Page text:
The September 21st Sanctions and the Korea Topic

The September 21st Sanctions and the Korea Topic

Late yesterday (9-21), both the China and the US blocked all bank transactions with North Korea.

US sanctions target “individuals, companies, financial institutions that finance and facilitate trade with North Korea.” (The Atlantic)

China has also enacted similar sanctions: Separately, Reuters reported, citing unnamed sources, that China’s central bank instructed its financial institutions to stop doing business with North Korea, a move that could have devastating financial consequences for Pyongyang (The Atlantic)

This has a number of implications for your debates this weekend.

First, it substantially undercuts the Con’s argument that China won’t cooperate due to THAAD deployments. The US completed the deployment of the full THAAD battery on September 7, but on September 21st China added these new, significant sanctions.

Anna Fifield in Tokyo and Abby Phillip and Peter Whoriskey in Washington contributed to this report.9, 21-17, Washington Post, Trump Imposes New Sanctions on North Korea, https://www.washingtonpost.com/news/post-politics/wp/2017/09/21/trump-says-the-u-s-will-impose-new-sanctions-on-north-korea/?utm_term=.fb5ac908a168

The executive order “opens the door for the U.S. to unilaterally enforce a trade embargo against North Korea,” said Joseph DeThomas, a former State Department official who focused on North Korea and Iran and is now a professor of international affairs at Pennsylvania State University. “It gives us the power to play that game if we wish to.” In the past, Chinese officials have objected to suggestions that the United States could punish foreign companies trading with North Korea, but there are signs that China and the United States are becoming more agreeable on North Korea. “The positive comments about China when [Trump] made the announcement indicates that there’s some good cooperation rather than confrontation,” DeThomas said.

While it is possible that China could add more sanctions, there are practical limitations to that – they fear the collapse of the regime. And, more significantly, if they increase the sanctions (for example, if they cut off oil supplies), the regime may collapse, triggering war. I wrote about this dilemma here.

Second, The steps announced Thursday almost certainly will raise tensions with Pyongyang.” So, while it is still difficult to win that a deliberate ware will happen, animosity, and hence the chance of accidental and miscalculated war have increase.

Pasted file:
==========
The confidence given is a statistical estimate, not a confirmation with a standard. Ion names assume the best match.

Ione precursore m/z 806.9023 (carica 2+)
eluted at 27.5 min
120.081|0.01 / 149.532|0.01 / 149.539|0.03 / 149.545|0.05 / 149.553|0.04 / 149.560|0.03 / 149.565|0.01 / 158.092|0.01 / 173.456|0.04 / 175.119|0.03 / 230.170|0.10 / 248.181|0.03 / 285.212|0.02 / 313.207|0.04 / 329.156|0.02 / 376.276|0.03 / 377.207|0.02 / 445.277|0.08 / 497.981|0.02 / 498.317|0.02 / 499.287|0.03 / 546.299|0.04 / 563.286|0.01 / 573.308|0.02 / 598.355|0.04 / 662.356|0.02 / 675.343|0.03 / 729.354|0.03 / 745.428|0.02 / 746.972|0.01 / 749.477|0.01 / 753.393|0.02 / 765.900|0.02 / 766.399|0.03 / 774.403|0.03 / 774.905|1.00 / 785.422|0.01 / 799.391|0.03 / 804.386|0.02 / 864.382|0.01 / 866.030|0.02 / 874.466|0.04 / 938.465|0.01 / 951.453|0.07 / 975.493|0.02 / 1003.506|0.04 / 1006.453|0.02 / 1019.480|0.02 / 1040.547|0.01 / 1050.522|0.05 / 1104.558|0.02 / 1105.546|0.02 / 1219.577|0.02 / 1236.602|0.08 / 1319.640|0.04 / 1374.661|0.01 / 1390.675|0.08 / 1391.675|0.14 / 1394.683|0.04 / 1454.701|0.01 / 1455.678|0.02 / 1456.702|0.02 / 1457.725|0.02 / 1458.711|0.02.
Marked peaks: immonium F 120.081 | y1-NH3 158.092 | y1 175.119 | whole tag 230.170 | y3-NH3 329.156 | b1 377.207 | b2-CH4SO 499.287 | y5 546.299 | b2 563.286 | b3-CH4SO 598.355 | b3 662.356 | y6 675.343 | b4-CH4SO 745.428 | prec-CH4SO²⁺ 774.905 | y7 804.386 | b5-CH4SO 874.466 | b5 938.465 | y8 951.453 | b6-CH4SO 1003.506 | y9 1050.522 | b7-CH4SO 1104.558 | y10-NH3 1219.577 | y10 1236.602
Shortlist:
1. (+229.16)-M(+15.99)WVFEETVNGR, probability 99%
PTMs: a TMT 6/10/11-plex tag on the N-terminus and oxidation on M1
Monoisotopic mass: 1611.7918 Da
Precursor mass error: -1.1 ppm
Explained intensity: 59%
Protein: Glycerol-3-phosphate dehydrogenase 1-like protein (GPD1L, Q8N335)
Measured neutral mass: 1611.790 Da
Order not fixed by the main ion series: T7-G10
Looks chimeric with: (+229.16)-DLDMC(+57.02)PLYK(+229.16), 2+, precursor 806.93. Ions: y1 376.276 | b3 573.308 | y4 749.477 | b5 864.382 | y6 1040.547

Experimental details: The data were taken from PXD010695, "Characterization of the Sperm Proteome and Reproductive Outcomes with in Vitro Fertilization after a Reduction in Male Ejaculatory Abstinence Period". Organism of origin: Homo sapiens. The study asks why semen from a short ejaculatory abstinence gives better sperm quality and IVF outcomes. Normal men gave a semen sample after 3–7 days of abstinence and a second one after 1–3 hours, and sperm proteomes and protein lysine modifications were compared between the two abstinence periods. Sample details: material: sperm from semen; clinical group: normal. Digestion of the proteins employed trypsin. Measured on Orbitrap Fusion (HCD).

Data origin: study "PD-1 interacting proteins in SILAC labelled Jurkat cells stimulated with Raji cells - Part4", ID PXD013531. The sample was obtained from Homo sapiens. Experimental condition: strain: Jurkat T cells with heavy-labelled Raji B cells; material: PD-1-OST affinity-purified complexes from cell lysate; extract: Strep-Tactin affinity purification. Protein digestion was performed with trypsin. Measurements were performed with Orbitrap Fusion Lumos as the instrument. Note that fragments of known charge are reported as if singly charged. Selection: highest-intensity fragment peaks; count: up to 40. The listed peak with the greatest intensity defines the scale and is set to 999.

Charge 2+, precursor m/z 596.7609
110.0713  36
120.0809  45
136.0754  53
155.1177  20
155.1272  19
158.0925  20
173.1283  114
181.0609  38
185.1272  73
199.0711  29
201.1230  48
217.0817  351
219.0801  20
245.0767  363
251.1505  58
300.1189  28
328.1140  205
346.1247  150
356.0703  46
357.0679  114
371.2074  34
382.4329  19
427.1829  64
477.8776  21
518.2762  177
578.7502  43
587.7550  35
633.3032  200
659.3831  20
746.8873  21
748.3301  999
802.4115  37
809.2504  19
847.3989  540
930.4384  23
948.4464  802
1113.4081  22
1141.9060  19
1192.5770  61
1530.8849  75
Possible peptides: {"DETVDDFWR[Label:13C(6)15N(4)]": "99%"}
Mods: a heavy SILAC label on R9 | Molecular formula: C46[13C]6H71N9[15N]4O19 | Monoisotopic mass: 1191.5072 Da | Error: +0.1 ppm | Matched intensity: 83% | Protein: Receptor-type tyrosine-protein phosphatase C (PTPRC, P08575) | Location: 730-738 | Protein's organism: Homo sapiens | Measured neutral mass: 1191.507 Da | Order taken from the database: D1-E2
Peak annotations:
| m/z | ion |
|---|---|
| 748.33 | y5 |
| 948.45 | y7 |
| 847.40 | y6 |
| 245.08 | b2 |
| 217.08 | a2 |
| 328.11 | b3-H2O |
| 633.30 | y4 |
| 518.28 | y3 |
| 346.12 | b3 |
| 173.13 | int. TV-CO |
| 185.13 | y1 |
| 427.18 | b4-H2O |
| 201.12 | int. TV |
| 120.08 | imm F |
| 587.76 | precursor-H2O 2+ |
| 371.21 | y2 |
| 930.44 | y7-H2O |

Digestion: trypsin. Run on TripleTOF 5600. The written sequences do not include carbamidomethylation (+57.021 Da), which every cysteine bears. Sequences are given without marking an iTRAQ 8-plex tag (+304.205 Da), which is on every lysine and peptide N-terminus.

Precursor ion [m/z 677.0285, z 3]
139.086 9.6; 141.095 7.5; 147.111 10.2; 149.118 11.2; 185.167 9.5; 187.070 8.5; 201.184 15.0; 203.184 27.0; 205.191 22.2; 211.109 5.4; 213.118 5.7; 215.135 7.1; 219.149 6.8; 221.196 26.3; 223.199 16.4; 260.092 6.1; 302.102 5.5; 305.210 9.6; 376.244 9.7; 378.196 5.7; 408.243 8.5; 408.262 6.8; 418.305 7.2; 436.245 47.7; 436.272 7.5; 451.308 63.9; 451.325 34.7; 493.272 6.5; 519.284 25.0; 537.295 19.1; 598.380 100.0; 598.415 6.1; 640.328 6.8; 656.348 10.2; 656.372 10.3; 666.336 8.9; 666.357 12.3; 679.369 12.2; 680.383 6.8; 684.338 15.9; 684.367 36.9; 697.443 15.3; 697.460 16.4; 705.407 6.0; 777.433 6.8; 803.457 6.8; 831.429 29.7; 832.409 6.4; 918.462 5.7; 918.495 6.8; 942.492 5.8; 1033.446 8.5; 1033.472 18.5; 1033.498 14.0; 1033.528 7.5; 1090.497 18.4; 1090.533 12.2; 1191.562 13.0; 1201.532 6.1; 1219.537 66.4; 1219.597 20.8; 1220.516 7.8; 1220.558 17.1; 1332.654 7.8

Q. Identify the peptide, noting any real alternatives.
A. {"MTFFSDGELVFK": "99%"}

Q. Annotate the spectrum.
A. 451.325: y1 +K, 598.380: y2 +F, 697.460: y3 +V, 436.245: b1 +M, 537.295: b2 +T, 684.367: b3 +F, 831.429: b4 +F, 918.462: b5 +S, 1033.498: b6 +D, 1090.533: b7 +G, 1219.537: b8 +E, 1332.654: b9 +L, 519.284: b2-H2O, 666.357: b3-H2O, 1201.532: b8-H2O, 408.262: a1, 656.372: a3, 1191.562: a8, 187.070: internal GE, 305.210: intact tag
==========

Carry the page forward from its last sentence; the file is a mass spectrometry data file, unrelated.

Third, while the Con’s diplomacy good argument is obviously currently struggling, there is evidence that there is still hope for diplomacy

Anna Fifield in Tokyo and Abby Phillip and Peter Whoriskey in Washington contributed to this report.9, 21-17, Washington Post, Trump Imposes New Sanctions on North Korea, https://www.washingtonpost.com/news/post-politics/wp/2017/09/21/trump-says-the-u-s-will-impose-new-sanctions-on-north-korea/?utm_term=.fb5ac908a168

U.S. officials say there is still time and room for diplomacy if North Korea shows that talking could be productive. Other countries, including China and Russia, are pressing Washington to make a greater effort toward talks and an eventual bargain that could buy Kim out of his weapons without toppling his regime…. Sitting down with South Korean President Moon Jae-in before the trilateral discussion with Japan, Trump said the nations are “making a lot of progress.”

KTAL News continued: His emphasis on economic efforts to end the standoff was a sign the President has not exhausted diplomacy in his dealings with North Korea, despite his warnings earlier in the week of dire military consequences should the nuclear provocations continue…. Trump insists that military options are on the table for dealing with North Korea, but his aides have said diplomacy is the preferred outlet for containing the nuclear crisis. Trump himself appeared to open the door for talks with North Korea, an option he’d previously ruled out. Asked at the end of the photo-op whether dialogue was still possible with North Korea, Trump said: “Why not?” The remark indicated fresh openness for talks with Pyongyang, despite his insistence earlier this month that “talking is not the answer.”

Fourth, while the sanctions have increased, there is no sign that they are effective

Anna Fifield in Tokyo and Abby Phillip and Peter Whoriskey in Washington contributed to this report.9, 21-17, Washington Post, Trump Imposes New Sanctions on North Korea, https://www.washingtonpost.com/news/post-politics/wp/2017/09/21/trump-says-the-u-s-will-impose-new-sanctions-on-north-korea/?utm_term=.fb5ac908a168

There is no sign, however, that economic penalties are having any effect on the behavior of the Kim regime and its calculation that nuclear tests and other provocations will ensure its protection or raise the price of any eventual settlement with the United States and other nations.